While some organizations say that reskilling and upskilling programs are not within their budget, it could be argued that, faced with the risks associated with the impending skills gap, organizations can’t afford NOT to invest in an upskilling and reskilling program. The important element is to appropriately encourage team members to embrace any upskilling or reskilling opportunities; communication plays a significant role in this. In order to upskill appropriately, it isn’t just enough for employees to know what is available to them: the onus is on employers to understand potential future needs and skills gaps, and understand which of their employees have the capability and desire to develop the appropriate skills.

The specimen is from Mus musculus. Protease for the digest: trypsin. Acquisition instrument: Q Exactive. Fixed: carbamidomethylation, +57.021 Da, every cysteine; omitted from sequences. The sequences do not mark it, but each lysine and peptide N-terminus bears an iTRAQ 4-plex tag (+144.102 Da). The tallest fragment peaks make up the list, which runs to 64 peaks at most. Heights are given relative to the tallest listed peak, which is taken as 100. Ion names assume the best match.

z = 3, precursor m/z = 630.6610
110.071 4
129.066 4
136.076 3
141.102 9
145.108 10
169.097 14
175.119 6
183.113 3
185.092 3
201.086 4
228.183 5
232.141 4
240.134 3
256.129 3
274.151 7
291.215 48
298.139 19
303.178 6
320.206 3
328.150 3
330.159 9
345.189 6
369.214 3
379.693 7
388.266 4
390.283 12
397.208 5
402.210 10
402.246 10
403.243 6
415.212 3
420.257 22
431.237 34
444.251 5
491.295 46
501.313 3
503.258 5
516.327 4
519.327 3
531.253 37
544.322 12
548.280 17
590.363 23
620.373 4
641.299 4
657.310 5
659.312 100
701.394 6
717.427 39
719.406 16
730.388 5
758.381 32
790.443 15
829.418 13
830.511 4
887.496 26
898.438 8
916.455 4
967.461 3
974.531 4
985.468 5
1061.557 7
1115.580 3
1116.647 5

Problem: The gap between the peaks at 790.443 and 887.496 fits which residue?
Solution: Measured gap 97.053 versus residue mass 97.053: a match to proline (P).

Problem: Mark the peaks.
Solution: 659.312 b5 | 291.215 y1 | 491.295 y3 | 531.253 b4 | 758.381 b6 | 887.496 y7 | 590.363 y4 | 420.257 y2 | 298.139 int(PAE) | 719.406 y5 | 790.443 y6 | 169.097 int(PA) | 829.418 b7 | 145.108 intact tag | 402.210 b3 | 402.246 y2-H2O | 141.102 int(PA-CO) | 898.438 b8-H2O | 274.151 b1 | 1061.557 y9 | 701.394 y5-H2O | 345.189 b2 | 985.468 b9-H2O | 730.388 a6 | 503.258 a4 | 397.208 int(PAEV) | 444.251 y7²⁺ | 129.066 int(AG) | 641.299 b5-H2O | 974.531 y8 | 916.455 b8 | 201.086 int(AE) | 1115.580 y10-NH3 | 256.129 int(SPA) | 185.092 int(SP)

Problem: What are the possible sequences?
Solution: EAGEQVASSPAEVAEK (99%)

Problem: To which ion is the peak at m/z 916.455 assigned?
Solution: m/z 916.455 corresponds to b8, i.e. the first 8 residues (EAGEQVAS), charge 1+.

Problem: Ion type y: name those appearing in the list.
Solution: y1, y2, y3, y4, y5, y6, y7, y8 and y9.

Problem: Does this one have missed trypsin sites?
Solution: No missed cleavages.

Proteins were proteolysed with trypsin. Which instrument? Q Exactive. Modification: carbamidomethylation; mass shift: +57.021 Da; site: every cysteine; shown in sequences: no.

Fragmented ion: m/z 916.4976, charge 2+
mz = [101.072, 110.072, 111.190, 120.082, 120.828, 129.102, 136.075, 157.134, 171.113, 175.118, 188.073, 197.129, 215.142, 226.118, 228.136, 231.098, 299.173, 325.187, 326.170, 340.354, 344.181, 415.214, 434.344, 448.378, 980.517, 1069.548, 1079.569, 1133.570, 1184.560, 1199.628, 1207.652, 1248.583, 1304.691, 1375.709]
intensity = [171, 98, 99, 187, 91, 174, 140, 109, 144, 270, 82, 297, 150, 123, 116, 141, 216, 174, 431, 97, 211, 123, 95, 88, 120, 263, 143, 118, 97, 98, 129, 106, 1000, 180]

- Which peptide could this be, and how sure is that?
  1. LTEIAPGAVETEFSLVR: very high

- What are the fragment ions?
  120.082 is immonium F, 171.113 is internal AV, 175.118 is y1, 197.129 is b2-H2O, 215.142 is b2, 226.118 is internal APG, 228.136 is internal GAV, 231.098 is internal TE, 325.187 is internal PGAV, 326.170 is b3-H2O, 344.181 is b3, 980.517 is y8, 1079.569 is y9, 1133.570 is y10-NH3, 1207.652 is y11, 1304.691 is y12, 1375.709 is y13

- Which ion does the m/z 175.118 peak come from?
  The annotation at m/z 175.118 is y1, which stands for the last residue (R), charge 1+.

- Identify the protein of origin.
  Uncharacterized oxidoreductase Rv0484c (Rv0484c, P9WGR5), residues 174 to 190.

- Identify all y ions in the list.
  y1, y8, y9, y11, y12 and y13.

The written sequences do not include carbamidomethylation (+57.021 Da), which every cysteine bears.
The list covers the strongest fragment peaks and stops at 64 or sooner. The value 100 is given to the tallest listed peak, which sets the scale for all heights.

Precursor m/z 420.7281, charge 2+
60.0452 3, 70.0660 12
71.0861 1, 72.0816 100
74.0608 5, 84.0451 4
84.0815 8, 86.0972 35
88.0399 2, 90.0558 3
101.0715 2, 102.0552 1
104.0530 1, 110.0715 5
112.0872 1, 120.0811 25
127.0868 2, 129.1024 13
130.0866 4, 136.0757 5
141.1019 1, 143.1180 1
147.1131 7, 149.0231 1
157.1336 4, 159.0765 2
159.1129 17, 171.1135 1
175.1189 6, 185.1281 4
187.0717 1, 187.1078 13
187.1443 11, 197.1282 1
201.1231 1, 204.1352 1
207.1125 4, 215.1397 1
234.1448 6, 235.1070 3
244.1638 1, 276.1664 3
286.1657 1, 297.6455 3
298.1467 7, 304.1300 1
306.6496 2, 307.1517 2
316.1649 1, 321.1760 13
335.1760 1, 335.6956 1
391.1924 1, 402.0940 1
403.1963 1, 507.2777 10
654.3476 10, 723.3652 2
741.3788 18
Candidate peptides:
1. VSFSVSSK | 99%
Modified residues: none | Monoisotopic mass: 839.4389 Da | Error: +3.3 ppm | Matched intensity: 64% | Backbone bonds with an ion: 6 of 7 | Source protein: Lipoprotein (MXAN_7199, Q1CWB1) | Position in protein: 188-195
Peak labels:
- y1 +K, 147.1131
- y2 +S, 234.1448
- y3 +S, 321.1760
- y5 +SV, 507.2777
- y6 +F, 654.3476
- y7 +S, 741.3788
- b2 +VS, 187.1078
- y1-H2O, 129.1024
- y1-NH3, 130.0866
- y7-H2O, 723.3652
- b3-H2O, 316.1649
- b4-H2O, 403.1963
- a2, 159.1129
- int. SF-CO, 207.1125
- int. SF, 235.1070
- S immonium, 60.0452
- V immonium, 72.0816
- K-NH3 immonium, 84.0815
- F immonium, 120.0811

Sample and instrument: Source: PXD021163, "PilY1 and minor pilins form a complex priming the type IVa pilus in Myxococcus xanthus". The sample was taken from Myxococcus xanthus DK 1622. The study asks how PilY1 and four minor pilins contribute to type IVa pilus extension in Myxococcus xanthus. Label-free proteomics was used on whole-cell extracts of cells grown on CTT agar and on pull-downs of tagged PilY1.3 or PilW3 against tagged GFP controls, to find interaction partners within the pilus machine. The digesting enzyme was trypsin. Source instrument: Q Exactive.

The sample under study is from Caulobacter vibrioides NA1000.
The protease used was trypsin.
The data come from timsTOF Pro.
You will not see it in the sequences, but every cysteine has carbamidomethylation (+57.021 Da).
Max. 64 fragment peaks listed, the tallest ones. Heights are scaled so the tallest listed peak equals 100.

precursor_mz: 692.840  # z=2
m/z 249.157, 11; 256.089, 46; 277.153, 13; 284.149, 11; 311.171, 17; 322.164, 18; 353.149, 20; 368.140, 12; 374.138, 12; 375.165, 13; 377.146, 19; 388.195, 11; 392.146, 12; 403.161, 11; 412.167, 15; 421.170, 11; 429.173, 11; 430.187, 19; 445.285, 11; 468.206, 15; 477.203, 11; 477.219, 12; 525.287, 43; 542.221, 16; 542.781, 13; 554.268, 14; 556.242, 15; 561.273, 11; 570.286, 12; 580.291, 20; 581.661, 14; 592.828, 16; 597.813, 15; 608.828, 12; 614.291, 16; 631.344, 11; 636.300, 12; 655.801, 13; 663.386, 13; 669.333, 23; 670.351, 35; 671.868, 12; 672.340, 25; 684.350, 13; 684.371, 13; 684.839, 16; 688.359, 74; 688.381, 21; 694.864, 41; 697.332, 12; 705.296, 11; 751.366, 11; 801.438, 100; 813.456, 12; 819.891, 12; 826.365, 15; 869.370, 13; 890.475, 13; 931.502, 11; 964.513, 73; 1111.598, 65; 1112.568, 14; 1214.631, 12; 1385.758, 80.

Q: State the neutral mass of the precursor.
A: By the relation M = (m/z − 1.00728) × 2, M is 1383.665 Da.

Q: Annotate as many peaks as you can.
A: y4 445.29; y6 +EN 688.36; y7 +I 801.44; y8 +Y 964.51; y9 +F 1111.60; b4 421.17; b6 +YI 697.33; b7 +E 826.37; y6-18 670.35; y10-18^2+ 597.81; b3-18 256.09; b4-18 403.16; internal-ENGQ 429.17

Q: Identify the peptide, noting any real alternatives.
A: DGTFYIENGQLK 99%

A structured approach

When considering the potential costs of an in-house skills deficit in the future, organizations would be well-placed to see their retraining program as a sideways movement of the potential recruitment budget: a preventative measure that will save resources in the future rather than a n additional endeavor. A structured approach will enable departments to see current – and future – skills and competencies, identifying potential gaps and working to address them before they become critical. While this can be done easily at recruitment and throughout onboarding, it is not too late to undertake a full organizational skills, competencies, and aspirations analysis. Such an undertaking will help employers to identify team members who are willing and able to develop their skills to meet future needs. If skills and aspiration analyses are embedded within the organizational ethos, they can not only help to build a strong workforce but identify employees with unrecognized skill and ambition while contributing to employee wellbeing and, hence, performance and retention.